What is wrong with my Fruit Fly Culture?

Fruit Fly Troubleshooting Guide

 

While fruit fly cultures are simple to make and use, many things can go wrong with a fruit fly culture. This helpful guide from Josh's Frogs will aid in solving any mysterious fruit fly ailments, and put you on the right path to proper fruit fly production. I'll list common issues with fruit fly cultures, then offer solutions to get your culture producing like they should.

1. Dead, few, or no flies in culture.

There are several potential reasons for this. If the fly cultures were shipped to you, the flies may have perished during transit due to extreme temperature or rough handling by the delivery service. With hydei fruit flies, it's normal for the adults to die off before the next generation hatches. If you made the culture yourself, insure that you added enough flies initially. Remember, it takes about 2 weeks for a melanogaster culture to start producing, and 3 weeks for hydei to begin to produce.

As long as the culture is being kept in the proper conditions (60%+ humidity, 75-82F) and larvae or pupae are visible, give the culture time and it should produce flies.

2. Small, globular tan/white bugs in culture.

These are grain mites. Grain mites are present in every fruit fly culture, as well as in every pantry. They are interested in eating fruit fly media, and do not directly harm fruit flies. Grain mites can take over a culture and outcompete the flies for resources, causing the culture to crash. Generally, this is due to not enough fruit flies being put in a culture to begin with, or the culture being kept at improper temperature/humidity.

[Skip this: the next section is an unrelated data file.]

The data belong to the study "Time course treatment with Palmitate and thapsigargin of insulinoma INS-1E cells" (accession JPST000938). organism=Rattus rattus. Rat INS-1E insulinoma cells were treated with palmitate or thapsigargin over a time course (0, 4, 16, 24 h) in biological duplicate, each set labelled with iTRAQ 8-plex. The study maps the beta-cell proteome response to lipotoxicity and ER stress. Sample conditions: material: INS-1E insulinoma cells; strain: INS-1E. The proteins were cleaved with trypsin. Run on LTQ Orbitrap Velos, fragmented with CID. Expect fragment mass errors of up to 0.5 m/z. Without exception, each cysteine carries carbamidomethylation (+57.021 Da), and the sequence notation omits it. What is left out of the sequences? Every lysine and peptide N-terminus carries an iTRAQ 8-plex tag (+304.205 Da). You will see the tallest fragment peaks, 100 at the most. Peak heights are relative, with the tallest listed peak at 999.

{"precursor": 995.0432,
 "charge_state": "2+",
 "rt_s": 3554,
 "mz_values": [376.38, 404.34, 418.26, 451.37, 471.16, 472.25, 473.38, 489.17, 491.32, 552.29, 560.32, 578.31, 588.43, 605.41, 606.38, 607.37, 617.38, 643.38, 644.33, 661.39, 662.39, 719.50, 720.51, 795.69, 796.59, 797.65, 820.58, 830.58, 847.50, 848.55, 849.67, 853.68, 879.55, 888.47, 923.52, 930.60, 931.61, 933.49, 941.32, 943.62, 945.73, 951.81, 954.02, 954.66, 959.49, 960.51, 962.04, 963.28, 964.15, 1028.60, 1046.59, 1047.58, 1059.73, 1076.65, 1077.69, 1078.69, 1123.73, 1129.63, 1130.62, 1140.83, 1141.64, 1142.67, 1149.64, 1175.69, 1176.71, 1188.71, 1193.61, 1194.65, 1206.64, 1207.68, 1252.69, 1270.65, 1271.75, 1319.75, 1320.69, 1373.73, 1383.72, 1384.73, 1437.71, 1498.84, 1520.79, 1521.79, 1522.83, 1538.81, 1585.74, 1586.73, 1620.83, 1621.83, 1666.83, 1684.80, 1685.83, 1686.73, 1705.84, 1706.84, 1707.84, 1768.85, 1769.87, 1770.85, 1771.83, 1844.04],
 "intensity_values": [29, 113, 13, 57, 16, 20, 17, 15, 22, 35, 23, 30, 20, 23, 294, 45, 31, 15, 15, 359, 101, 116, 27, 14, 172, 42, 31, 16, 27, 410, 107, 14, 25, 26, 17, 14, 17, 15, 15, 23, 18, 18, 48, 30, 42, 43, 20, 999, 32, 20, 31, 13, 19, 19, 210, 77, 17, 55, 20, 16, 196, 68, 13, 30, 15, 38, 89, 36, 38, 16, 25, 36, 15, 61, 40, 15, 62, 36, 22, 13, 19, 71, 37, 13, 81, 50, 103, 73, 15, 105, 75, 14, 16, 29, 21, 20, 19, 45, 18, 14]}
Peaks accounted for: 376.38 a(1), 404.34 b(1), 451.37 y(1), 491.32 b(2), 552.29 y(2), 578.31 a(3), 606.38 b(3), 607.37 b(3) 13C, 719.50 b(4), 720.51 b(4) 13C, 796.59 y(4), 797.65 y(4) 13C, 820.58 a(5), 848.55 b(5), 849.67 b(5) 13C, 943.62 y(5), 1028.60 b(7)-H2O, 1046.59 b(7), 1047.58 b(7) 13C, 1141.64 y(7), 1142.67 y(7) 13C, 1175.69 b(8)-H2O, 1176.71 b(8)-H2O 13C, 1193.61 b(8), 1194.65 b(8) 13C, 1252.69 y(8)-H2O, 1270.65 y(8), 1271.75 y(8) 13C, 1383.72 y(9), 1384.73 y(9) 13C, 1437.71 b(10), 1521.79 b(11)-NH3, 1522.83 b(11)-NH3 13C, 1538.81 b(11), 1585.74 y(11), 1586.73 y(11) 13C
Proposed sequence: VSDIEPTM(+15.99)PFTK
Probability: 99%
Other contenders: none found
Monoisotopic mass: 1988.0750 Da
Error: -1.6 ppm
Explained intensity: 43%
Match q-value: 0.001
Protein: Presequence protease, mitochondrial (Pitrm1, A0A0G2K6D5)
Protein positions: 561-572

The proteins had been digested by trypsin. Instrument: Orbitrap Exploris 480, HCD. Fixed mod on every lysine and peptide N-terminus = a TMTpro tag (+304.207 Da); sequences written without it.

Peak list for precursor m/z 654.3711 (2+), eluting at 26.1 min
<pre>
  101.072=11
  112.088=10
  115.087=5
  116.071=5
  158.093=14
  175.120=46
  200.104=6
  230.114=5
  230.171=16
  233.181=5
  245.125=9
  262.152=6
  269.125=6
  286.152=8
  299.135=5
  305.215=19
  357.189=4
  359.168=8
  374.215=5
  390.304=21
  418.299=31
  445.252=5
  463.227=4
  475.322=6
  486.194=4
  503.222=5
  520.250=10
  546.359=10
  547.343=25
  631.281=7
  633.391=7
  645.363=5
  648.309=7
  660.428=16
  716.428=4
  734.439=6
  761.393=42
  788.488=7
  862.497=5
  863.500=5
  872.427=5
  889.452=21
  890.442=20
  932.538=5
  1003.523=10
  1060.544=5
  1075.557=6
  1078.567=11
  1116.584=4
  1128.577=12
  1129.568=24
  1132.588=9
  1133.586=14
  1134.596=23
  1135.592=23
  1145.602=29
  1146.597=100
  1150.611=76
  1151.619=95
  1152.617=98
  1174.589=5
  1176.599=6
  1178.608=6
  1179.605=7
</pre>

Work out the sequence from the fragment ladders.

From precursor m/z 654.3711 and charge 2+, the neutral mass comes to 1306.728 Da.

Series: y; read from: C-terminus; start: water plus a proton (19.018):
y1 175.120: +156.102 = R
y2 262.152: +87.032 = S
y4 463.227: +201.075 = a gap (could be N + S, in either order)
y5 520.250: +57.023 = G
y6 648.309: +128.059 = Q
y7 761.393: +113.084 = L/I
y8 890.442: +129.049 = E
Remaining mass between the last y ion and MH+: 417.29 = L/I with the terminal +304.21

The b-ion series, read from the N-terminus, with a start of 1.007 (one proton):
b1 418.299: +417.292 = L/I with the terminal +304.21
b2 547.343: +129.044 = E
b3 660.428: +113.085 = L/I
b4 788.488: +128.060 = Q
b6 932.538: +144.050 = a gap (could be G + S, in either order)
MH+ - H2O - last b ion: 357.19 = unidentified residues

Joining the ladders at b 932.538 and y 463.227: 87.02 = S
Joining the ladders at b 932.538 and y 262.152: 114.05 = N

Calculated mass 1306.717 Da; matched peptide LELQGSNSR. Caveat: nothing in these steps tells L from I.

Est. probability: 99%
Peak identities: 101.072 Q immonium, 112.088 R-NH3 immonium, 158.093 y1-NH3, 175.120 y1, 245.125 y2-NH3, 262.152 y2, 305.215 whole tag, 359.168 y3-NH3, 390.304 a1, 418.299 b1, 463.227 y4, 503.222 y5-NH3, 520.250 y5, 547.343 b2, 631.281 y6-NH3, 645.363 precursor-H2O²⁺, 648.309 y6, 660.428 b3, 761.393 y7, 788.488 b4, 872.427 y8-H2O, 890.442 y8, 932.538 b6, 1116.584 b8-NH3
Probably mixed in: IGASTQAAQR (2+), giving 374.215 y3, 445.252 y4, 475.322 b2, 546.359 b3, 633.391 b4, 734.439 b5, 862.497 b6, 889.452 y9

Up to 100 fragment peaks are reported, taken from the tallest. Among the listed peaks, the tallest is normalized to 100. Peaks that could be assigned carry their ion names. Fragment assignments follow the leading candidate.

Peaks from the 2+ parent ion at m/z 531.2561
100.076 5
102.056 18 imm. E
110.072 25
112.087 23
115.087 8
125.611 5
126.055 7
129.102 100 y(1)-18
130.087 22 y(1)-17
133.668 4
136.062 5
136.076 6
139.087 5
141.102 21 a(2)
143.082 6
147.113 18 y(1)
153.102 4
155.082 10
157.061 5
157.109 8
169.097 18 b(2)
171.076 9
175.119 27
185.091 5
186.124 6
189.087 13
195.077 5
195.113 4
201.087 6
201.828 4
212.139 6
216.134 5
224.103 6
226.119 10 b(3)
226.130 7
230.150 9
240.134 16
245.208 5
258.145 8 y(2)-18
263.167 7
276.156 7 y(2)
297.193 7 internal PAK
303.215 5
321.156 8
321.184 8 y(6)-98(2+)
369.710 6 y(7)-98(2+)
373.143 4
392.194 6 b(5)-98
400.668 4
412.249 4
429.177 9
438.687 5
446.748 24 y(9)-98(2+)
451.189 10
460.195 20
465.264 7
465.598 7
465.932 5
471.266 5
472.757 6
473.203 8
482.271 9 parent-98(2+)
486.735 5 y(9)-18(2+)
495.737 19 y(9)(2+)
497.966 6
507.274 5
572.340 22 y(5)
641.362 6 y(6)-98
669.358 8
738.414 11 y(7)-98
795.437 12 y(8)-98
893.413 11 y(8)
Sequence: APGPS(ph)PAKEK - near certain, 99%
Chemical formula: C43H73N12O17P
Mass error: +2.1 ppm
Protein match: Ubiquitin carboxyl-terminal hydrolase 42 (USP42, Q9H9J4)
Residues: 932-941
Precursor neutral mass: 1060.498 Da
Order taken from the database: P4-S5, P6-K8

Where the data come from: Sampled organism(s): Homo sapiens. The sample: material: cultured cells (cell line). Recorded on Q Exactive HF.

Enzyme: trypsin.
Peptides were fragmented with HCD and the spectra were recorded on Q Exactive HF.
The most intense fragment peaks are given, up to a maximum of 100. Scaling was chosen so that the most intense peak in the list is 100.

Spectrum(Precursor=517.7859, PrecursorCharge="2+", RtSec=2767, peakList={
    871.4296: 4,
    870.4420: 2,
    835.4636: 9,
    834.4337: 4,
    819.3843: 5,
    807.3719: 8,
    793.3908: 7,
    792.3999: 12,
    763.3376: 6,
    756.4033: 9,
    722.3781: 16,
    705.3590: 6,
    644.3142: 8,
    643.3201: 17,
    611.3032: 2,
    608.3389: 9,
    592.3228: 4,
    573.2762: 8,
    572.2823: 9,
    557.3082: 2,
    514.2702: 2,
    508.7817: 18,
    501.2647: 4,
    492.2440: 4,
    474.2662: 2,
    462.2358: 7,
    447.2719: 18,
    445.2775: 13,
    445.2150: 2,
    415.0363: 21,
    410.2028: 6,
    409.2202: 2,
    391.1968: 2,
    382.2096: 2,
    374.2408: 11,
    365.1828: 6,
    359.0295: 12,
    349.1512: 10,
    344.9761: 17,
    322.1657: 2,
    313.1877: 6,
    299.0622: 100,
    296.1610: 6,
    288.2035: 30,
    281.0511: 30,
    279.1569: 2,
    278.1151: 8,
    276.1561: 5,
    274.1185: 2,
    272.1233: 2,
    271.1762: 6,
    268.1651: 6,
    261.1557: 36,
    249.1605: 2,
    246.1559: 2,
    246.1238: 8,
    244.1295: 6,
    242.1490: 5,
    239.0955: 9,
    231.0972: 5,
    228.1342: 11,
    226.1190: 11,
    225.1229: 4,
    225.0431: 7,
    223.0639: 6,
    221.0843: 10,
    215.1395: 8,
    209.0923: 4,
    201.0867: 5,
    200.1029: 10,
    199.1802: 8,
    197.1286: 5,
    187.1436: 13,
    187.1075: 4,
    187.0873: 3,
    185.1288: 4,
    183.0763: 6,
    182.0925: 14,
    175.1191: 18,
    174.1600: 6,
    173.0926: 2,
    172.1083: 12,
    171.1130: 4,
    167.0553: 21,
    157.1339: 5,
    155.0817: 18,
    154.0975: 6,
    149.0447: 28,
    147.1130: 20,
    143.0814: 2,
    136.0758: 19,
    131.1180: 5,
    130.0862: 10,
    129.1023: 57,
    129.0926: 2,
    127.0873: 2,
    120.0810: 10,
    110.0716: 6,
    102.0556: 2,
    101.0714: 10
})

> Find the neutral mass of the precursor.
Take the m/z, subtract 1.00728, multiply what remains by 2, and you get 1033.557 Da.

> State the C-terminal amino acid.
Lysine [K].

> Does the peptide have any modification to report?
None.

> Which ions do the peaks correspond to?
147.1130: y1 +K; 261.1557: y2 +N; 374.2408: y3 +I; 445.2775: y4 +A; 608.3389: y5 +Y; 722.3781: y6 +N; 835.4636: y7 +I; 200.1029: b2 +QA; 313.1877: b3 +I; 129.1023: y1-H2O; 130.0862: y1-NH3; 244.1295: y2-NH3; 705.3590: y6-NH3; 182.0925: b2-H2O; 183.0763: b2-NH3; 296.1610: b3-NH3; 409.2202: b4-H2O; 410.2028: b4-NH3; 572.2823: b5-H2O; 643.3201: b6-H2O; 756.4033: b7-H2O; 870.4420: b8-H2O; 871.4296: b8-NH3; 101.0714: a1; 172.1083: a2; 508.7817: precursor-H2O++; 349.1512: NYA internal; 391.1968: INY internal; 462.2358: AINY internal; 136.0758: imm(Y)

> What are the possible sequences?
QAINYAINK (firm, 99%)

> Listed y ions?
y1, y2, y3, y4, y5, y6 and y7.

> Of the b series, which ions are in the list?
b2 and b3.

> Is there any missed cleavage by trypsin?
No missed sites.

If a culture is heavily infested, throw it out. Josh's Frogs recommends disposing of all cultures older than 4 weeks, as older cultures tend to become mite magnets.

3. Moldy or Crusty media.

The fruit fly media has dried out, due to being kept in conditions without adequate humidity, or not enough water was added when making the culture. When the media dries out, methyl paraben (the mold inhibitor we use in our media) becomes inactive, and mold can grow. A crust can form at the top of the media, trapping and suffocating fruit fly larvae underneath and stopping production.

Add chlorine free water to the culture. Keeping fruit fly culture in Rubbermaid or Sterilite plastic storage drawers can help maintain higher humidity, as well.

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